Past water column stratification can be assessed through comparison of the delta O-18 of different planktonic foraminiferal species. The underlying assumption is that different species form their shells simultaneously, but at different depths in the water column. We evaluate this assumption using a sediment trap time-series of Neogloboquadrina pachyderma (s) and Globigerina bulloides from the NW North Atlantic. We determined fluxes, delta O-18 and delta C-13 of shells from two size fractions to assess size-related effects on shell chemistry and to better constrain the underlying causes of isotopic differences between foraminifera in deep-sea sediments. Our data indicate that in the subpolar North Atlantic differences in the seasonality of the shell flux, and not in depth habitat or test size, determine the interspecies Delta delta O-18. N. pachyderma (s) preferentially forms from early spring to late summer, whereas the flux of G. bulloides peaks later in the season and is sustained until autumn. Likewise, seasonality influences large and small specimens differently, with large shells settling earlier in the season. The similarity of the seasonal delta O-18 patterns between the two species indicates that they calcify in an overlapping depth zone close to the surface. However, their delta C-13 patterns are markedly different (> 1 parts per thousand). Both species have a seasonally variable offset from delta C-13(DIC) that appears to be governed primarily by temperature, with larger offsets associated with higher temperatures. The variable offset from delta C-13(DIC) implies that seasonality of the flux affects the fossil delta C-13 signal, which has implications for reconstruction of the past oceanic carbon cycle. Citation: Jonkers, L., S. van Heuven, R. Zahn, and F. J. C. Peeters (2013), Seasonal patterns of shell flux, delta O-18 and delta C-13 of small and large N. pachyderma (s) and G. bulloides in the subpolar North Atlantic, Paleoceanography, 28, 164-174, doi:10.1002/palo.20018.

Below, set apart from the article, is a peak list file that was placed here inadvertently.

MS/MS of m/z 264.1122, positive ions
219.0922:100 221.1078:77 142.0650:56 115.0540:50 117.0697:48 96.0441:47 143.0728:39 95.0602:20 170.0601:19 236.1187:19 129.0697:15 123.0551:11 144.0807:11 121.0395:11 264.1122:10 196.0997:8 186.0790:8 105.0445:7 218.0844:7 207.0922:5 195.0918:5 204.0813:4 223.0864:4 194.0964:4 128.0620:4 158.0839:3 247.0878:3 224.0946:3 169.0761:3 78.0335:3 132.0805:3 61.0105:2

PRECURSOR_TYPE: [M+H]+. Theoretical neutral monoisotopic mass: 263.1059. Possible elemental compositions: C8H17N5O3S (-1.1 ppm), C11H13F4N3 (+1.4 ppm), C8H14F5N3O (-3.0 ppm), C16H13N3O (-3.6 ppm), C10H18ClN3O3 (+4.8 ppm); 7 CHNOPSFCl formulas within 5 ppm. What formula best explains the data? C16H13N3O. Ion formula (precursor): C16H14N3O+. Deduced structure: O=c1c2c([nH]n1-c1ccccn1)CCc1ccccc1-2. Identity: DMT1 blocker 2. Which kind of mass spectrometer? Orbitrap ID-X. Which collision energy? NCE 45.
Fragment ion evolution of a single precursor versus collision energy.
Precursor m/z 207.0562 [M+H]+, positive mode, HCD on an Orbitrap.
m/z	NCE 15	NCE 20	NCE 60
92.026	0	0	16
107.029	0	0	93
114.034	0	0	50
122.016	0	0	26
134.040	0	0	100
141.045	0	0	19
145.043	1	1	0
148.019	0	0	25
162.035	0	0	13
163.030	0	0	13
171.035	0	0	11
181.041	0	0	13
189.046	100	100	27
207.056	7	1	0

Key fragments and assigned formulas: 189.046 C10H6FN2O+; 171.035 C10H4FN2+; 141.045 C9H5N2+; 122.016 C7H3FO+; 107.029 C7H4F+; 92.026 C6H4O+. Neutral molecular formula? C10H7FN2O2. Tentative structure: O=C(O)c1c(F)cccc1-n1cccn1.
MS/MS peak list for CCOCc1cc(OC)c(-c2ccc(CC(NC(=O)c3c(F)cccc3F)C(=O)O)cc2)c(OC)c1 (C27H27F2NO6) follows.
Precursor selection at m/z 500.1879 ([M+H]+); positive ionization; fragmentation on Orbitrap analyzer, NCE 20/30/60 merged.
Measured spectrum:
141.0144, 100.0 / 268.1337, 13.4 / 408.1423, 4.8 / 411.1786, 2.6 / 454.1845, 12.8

- OXYGEN ISOTOPIC COMPOSITION
- IRMINGER SEA